If you’re based in the UK, you’ll likely have spotted social media posts discussing wild garlic. It was seemingly everywhere – in pestos, oils and even being used to perk up some mayonnaise. As the country emerged bleary and blinking into the dewy springtime, apparently so did every enterprising living-off-the-land pilgrim.
As restaurant menus have moved towards fresh produce and seasonally focused menus, the average person has also started to explore. Step forward foraging. Common things to be found in the UK that can be used to liven up food include the aforementioned wild garlic, wild fennel, dandelions and even stinging nettle, alongside popular fruits such as blackberries.
While it may seem like something that is restricted to those lucky enough to live in the countryside, there is plenty to forage for in the city too. On just about every street corner, in every park and even your garden, foraging is far more accessible than you may think.
Don’t immediately rip those weeds in your garden out. Dandelion, nettles, chickweed and hairy bittercress can all be used in salads, turned into pesto for pasta dishes or even used to liven up some chicken or fish. The Woodland Trust is a wealth of information and lists exactly how to identify weeds, and how to use them.
If you’re lucky enough to live in North London’s Stoke Newington, you’ve hit a wild garlic jackpot, while those in Hampstead are surrounded by a cornucopia of options. Hampstead Heath is one of the city’s best-known parks, and there’s plenty to pick. You’ll find sloe berries on the blackthorn bushes (cue gin o’clock!), and keep an eye out for elderflower (think cordial, or even salad toppings) and hawthorn berries, which can be made into jam.
Cities can be far more bucolic than you might think, and London’s residents have certainly caught on. So much so, in fact, that a number of people have formed foraging groups. Forage London even offer workshops as far afield as Hampshire and Dorset. Foraging in the city has become so popular that restaurant concepts have even developed around it.
Among these is London-based Flat Earth Pizzas, a restaurant was born out of a love for foraging. “As a child, we would come home with puffball mushrooms in the winter, nettles in the spring and wild fruits in the autumn,” explains co-founder Sarah Brading. This love travelled to the city with her, where she now lives in a narrowboat on the canal where she has “front row seats to changing seasons and the produce that nature provides”.
Sarah says her foraging is driven by what would work for pizzas and pastas, listing her three favourite plants to look for: “wild garlic in the Norfolk woodlands from late February to late May, samphire from the Essex Coast in June and July, and Blackberries from Hackney Marshes in late summer.”
Pizza may not be a food that is immediately associated with foraged goods, though Flat Earth Pizzas do follow a traditional Italian process in some respects – using what’s on hand during the seasons, and pickling or fermenting it later if there’s an excess. Although, Sarah adds, “we don’t [always] follow tradition at Flat Earth, and it works! We swap OO Italian tipo flour for UK heritage grain and spinach for nettles, and have been praised for our samphire and sea leaves which, when pickled, add another dimension to a humble margherita pizza”. Another Flat Earth favourite is nasturtium capers (seed from the plant that can be harvested in late summer when the flowers fall), which give a peppery kick to meals.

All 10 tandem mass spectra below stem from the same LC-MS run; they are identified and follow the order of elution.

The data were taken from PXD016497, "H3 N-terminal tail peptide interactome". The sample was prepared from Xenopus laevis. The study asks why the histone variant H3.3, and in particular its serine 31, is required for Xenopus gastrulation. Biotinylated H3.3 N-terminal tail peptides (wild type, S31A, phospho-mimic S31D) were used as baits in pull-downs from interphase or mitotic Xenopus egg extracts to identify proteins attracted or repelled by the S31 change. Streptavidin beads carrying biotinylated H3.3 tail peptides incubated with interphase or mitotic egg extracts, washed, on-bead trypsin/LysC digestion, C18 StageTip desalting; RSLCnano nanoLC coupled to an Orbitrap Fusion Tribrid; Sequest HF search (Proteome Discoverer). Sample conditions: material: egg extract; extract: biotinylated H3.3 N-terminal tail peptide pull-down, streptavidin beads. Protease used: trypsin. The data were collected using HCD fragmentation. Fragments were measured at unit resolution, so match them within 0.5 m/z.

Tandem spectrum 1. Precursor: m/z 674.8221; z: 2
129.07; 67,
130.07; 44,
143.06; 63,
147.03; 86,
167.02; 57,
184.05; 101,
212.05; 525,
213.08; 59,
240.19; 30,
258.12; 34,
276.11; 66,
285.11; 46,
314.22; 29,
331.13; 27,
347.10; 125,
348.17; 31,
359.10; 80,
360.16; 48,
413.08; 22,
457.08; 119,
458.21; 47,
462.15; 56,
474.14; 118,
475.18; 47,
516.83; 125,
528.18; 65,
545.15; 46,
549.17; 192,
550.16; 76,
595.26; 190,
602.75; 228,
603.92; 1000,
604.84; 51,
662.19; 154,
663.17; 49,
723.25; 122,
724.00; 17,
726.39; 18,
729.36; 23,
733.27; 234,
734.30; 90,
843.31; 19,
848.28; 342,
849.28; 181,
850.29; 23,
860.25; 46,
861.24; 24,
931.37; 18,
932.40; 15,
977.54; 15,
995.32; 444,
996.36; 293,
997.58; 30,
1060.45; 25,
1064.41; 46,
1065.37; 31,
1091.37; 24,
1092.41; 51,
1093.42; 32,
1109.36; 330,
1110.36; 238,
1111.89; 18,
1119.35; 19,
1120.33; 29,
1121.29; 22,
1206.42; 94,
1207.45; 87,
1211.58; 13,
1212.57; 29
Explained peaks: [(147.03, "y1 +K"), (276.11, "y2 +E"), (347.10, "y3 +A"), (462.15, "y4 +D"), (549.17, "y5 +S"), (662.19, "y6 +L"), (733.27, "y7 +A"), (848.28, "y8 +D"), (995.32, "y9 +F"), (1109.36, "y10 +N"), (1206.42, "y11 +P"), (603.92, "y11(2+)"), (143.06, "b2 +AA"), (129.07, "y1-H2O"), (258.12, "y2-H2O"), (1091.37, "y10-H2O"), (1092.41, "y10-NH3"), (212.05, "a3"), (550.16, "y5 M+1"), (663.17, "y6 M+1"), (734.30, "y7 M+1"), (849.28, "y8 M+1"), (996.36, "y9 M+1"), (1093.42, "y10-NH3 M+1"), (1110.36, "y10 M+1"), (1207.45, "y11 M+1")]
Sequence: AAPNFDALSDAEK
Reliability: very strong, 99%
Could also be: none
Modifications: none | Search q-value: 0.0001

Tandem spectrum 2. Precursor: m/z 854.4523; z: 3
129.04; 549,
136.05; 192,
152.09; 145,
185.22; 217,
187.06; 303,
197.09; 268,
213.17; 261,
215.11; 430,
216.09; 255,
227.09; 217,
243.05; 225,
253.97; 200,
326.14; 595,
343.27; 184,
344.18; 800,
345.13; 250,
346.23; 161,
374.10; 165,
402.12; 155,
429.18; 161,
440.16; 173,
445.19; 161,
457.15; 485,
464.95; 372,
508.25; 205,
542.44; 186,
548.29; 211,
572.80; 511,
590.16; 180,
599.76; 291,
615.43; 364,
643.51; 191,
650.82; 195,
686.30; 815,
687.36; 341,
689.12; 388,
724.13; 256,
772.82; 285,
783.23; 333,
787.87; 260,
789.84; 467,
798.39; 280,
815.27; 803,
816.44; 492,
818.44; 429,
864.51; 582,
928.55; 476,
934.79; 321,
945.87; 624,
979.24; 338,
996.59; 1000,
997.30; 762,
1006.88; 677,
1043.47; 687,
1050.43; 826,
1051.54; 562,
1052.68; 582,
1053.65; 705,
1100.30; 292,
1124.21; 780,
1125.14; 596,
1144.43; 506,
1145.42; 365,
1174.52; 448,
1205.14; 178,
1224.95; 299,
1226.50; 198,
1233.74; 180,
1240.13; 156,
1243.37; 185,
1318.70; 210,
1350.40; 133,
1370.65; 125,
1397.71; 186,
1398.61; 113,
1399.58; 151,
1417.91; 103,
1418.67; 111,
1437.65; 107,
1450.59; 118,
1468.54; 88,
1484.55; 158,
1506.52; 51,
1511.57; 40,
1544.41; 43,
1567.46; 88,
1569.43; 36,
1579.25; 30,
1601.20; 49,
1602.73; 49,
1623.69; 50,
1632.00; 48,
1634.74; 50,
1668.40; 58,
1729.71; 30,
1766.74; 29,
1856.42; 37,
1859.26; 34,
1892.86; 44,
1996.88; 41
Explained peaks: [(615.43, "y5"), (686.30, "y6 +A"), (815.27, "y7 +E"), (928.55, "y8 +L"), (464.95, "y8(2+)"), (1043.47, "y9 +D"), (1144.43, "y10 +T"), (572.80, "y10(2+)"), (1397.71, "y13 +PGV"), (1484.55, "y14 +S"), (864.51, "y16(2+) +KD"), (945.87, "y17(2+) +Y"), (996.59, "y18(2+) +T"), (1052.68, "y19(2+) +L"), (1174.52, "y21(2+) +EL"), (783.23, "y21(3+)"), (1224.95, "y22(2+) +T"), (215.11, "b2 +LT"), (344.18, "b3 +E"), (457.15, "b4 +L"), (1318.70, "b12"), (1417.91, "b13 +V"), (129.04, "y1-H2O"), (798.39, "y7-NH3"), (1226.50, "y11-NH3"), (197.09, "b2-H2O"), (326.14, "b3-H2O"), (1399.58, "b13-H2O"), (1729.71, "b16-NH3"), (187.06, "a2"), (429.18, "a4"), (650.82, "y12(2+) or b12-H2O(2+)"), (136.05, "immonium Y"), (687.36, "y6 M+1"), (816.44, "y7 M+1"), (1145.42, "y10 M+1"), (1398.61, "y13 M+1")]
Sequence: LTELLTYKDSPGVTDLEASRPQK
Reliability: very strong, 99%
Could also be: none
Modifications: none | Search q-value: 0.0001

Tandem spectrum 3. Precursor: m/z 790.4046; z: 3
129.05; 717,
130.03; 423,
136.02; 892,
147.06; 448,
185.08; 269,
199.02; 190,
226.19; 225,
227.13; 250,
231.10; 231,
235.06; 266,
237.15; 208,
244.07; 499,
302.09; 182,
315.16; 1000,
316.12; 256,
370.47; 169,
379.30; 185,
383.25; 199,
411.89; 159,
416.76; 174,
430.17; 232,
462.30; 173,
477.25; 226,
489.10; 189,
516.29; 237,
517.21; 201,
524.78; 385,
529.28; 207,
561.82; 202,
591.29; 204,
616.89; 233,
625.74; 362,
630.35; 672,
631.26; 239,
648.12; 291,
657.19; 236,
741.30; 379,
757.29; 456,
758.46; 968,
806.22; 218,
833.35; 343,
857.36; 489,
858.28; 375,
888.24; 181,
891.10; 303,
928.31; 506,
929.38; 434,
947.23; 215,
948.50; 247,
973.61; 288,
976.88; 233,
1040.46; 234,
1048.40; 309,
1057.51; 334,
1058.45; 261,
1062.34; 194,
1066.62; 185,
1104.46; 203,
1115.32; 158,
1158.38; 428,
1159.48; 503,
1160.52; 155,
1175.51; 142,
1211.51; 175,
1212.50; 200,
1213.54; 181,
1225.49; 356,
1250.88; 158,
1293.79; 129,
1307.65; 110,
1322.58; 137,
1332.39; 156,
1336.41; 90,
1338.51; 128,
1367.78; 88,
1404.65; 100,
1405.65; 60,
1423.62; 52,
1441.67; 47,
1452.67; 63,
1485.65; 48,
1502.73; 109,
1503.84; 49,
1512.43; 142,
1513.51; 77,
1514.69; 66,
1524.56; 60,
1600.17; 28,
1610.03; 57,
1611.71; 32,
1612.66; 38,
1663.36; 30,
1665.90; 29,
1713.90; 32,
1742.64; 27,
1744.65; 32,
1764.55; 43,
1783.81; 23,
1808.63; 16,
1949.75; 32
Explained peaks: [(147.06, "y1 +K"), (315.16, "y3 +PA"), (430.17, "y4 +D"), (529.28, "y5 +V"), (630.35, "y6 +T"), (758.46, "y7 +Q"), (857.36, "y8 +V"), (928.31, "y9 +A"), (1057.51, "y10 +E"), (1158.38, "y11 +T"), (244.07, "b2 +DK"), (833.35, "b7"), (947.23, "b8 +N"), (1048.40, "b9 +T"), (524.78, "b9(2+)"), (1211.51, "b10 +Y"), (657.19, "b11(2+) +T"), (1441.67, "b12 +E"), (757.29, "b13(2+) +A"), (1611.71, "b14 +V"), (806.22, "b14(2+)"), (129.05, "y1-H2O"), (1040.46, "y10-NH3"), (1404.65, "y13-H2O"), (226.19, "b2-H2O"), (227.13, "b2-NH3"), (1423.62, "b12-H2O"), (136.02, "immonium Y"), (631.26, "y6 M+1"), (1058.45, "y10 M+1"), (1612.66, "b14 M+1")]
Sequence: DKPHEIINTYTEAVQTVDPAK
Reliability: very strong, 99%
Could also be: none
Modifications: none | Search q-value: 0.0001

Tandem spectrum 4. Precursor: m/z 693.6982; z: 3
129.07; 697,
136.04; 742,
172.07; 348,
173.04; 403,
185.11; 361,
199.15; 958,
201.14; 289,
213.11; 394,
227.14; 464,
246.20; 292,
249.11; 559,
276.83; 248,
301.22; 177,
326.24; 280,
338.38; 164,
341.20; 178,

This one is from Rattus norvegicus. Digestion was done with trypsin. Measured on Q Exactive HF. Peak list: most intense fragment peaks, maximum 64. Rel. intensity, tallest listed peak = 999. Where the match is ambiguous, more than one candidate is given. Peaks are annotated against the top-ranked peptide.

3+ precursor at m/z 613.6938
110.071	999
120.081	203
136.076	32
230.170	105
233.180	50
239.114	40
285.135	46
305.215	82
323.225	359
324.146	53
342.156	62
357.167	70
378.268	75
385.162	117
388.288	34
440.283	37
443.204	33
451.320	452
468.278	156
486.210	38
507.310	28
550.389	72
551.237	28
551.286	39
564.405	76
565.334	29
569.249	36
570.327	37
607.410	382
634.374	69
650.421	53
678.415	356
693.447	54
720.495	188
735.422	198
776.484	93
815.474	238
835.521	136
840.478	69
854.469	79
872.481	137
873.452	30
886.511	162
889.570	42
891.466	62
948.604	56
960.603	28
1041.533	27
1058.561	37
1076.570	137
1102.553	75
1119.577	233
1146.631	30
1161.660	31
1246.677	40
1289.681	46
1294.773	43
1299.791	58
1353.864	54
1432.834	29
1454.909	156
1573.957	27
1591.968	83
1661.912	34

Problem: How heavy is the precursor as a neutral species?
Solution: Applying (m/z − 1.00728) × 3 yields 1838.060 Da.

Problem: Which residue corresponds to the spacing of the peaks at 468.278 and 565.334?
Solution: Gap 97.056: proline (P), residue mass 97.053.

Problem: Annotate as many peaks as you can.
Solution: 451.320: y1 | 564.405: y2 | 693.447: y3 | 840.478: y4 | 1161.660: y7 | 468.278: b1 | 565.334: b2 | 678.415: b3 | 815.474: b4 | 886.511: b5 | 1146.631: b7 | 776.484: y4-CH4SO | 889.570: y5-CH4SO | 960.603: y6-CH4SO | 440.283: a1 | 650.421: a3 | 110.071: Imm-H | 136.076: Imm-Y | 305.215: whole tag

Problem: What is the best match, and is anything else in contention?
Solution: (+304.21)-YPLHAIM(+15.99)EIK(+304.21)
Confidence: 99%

The uses for foraged ingredients do not stop at food. Richard Osmond of Forage Well is working with a gin distillery to produce a range of gins and absinthe made from foraged wild herbs. “We’re launching a range of gins called Evergreen, each of which uses a different pine tree from our local forest as its featured botanical,” he explains. “As well as a centenary gin for Welwyn Garden City using local lavender.”
He’s also producing an absinthe that gets back to the spirit’s roots, foraging for Artemisia absinthium (grand wormwood), which historically has been the base of absinthe. In the past, the plant has been believed to be a hallucinogen, something which has since been attributed to the strength of the spirit rather than the plant itself. Richard, who started foraging aged eight, followed his passion through to university, where he studied “a lot of medieval literature, herbal and medical texts in particular”.
Following in the footsteps of Sarah and Richard is easier than you might think. Sarah advises would-be foragers to “read up, go on a foraging course or two, and don’t eat what you’ve picked until you have 100 percent identified what it is”.
Richard’s attitude is to “be curious like a birdwatcher, not hungry like a chef”. He adds, “if you only care about finding food, you will kid yourself into thinking you have found something tasty when you haven’t.” Then there are the social factors to consider: asking permission to forage on private land, not pilfering the entire selection of whatever you find, not uprooting bulbs and allowing plants to replenish.
The benefits of foraging, however, can be abundant – not simply due to the physical bounty, but also because of the experience of foraging itself. Sarah describes finding apple trees in Haggerston Park, and nettles in a Victorian cemetery in London, and discusses the sensation of discovering parts of the city she never knew existed.
“Collecting wild garlic as the sun rises in an ancient woodland is the most beautiful feeling,” she says. “As is picking sea vegetables to the backdrop of the wheet of a sandpiper or skylark.” The experience of being so wholly encompassed by the outdoors is something many have been craving during these extended periods inside. Perhaps foraging is the nectar we’ve all been needing, the antidote to the four walls of home.